The success of the marches should put to rest the critique of “identity politics” as a divisive dead end, although it probably won’t. Because for some the most important question was naturally, what about men? Swooping down at the last minute, after all the work was done, came New York magazine’s Jonathan Chait, who feared that calling it a women’s march left men feeling uninvited. Never mind that women constantly have to write themselves into language that does not specifically mention them—the Constitution, for example—and imagine themselves into stories written by men about men. It was a women’s march because that’s what the women who got the idea on the very night of the election called for, and that’s what the thousands of people who immediately bought train and plane tickets signed up for. The United White Male Pundits of America could have called for a genderless “March Against Trump,” and spent eleven weeks knocking themselves out to make it happen. There are certainly enough of them! But they didn’t. It’s like the story of the little red hen who gets no help to sow the seed and reap the grain and mix the dough to make her loaf of bread, but when it’s finally baked and smelling delicious, all the other animals want a slice. (Is it an accident that that modest, determined, and industrious fowl was female?)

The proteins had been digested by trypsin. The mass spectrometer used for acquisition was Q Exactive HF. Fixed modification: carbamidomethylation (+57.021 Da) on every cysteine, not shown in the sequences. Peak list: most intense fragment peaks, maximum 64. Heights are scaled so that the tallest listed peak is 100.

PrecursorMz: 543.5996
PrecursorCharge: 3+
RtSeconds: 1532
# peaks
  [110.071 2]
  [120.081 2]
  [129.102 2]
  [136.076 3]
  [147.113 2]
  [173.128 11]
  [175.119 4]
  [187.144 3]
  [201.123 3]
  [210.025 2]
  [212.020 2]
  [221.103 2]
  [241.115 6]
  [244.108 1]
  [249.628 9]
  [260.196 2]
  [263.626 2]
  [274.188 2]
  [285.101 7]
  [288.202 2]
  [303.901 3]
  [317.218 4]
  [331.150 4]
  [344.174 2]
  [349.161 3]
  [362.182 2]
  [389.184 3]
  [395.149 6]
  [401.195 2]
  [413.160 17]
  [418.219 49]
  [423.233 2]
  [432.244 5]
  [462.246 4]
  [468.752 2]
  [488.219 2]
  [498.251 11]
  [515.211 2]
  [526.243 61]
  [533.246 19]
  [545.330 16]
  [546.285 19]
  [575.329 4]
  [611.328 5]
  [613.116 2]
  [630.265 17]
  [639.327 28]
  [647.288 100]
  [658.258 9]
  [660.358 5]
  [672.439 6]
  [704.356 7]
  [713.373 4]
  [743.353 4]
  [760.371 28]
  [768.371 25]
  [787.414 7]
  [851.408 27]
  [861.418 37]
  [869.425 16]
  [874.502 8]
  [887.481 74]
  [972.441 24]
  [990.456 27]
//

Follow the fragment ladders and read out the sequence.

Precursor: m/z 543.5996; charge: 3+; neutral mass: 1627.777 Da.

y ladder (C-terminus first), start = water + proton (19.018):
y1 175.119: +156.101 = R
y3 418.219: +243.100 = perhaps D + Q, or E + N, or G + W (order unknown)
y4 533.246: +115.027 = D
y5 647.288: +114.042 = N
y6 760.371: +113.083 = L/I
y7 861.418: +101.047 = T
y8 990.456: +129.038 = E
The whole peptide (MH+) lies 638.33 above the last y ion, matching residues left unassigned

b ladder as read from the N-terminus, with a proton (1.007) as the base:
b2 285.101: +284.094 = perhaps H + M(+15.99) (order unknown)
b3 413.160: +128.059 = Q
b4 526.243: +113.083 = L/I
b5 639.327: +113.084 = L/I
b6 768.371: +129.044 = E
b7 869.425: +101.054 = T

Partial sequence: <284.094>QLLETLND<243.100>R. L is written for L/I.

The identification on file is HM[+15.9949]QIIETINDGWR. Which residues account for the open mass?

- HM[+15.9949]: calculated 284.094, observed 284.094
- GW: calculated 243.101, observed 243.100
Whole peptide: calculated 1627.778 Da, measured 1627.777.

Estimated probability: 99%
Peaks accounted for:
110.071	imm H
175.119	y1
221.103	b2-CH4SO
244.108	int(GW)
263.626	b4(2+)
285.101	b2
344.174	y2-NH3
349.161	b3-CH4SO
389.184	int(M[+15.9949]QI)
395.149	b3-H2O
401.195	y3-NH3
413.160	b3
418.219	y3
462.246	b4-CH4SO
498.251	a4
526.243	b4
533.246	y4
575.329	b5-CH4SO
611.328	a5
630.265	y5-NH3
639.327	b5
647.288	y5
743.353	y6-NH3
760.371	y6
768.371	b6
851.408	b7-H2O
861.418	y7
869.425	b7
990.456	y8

My own belief is that calling it a women’s march attracted far more people than it repelled, because it appealed to a deep sense of outrage and injury felt by women that went deeper than Trump’s policy positions. That the least qualified man, a self-confessed harasser and molester to boot, beat the most qualified woman, despite getting fewer votes, told women that no matter how hard they tried and how excellent they were, they were always going to be second-class citizens, always going to be passed over in favor of men, and that disrespecting, insulting, and even assaulting them was perfectly okay in 21st-century America. The shock of that recognition awakened something profound in women, including many who had not been active in politics before. There were a lot of newbies at the march. As one sign put it, “Hell Hath No Fury Like Millions of Women Scorned.” In any case, as Chait seems not to have bothered to discover, people of all genders, including men, were invited to march from the very beginning, although word seems not to have trickled down to Montclair, New Jersey. I’m delighted to say there were lots and lots of men in the crowd.